The Reuben sandwich has 3 possible originating sources:
- A Lithuania-born grocer from Nebraska, Reuben Kulakofsky, is one of possible inventors, although there was apparently a group of people that helped promote the newly invented miracle of a sandwich. According to another story and within the same setting, a chef at the Blackstone Hotel in Omaha, Bernard Schimmel, was the one who made the first Rueben for Reuben Kulakofsky who was enjoying a poker game and simply ordered a “corned beef and sauerkraut” sandwich. This happened somewhere between 1920 and 1935, highly imprecise for such a close date in history.
- A second origin involves Arnold Reuben, a German, who owned a place in New York called Reuben’s Delicatessen. Multiple sources point to the fact that he made the first sandwich that he called “The Reuben Special” in 1914.
- Finally, there is another version, although it is related to Arnold Reuben. A New York accountant named William Hamerly allegedly invented Reuben sandwich and dedicated it to Arnold Reuben for his charitable work and contribution to New York City. This one is a bit out there, in my opinion.
My money is on Arnold Reuben and his New York delicatessen. I mean, that’s the closest version to my imagination, after all. Nothing against Omaha, Nebraska really … but just how could a Reuben sandwich not be from New York???
Having scanned through Reuben variations, I found a few common themes. It’s mostly made with some kind of deli meat, sauerkraut or coleslaw, Russian or Thousands Islands dressing or mustard, and, of course, rye bread.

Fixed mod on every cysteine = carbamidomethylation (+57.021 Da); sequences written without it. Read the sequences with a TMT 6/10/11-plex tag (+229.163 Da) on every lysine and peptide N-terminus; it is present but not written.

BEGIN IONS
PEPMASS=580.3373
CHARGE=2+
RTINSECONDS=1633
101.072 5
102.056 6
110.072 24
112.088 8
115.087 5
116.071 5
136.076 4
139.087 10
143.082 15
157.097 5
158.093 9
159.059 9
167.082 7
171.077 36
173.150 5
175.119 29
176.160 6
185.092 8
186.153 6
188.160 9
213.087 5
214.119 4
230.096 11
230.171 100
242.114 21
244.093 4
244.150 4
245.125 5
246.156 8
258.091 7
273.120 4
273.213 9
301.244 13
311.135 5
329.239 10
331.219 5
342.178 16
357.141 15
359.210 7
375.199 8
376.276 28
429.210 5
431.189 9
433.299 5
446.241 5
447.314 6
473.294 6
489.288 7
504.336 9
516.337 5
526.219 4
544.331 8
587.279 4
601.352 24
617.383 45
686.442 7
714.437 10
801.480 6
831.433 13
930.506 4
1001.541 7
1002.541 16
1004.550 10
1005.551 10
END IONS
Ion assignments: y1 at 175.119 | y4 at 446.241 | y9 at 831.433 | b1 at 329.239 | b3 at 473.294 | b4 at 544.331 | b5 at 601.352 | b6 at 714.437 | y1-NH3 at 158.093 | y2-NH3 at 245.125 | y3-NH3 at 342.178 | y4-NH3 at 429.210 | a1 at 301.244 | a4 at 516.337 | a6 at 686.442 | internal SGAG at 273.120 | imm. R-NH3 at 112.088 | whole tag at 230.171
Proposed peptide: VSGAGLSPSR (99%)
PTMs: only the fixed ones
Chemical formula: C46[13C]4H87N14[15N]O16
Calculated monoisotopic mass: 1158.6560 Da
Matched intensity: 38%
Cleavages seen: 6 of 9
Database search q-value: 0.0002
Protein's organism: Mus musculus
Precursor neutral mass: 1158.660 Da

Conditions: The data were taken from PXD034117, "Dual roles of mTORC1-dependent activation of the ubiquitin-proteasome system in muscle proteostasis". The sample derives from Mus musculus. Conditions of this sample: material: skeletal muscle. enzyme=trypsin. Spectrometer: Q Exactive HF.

Our feature is a turkey version of the Reuben sandwich. Wikipedia calls it Rachel Reuben, we call it simply Turkey Reuben, just like the recipe source calls it (Gourmet Holiday magazine, 2011 special holiday edition).
Ingredients (for 2 sandwiches)1/3 cup mayonnaise 1 tbsp. ketchup 1 tbsp. sweet pickle relish 2 tsp. cider vinegar 4 slices rye bread 6 oz sliced cooked turkey ¾ cup drained sauerkraut ¼ lb sliced Swiss cheese (4 to 8 slices) 3 tbsp. unsalted butter
- Whisk together mayonnaise, ketchup, relish, vinegar, and 1/8 tsp. each of salt and pepper Spread on bread and make sandwiches with turkey, sauerkraut and cheese
- Melt butter in a 12’’ nonstick skillet over medium heat, then cook sandwiches, turning once with a spatula, until bread is golden and cheese is melted, about 6 minutes total
These sandwiches are awesome. The only suggestion I have is to use 2 tbsp. of butter (instead of 3), like I did – it reduces calorie count without any impact on taste or aesthetics.
Long live the Reuben. I look forward to making it again and again, and introducing here new varieties of this very popular, delicious and good-looking sandwich. We effectively reduced the turkey leftover mass by about a third, and yet gave that turkey a second life. Gobble gobble, good people!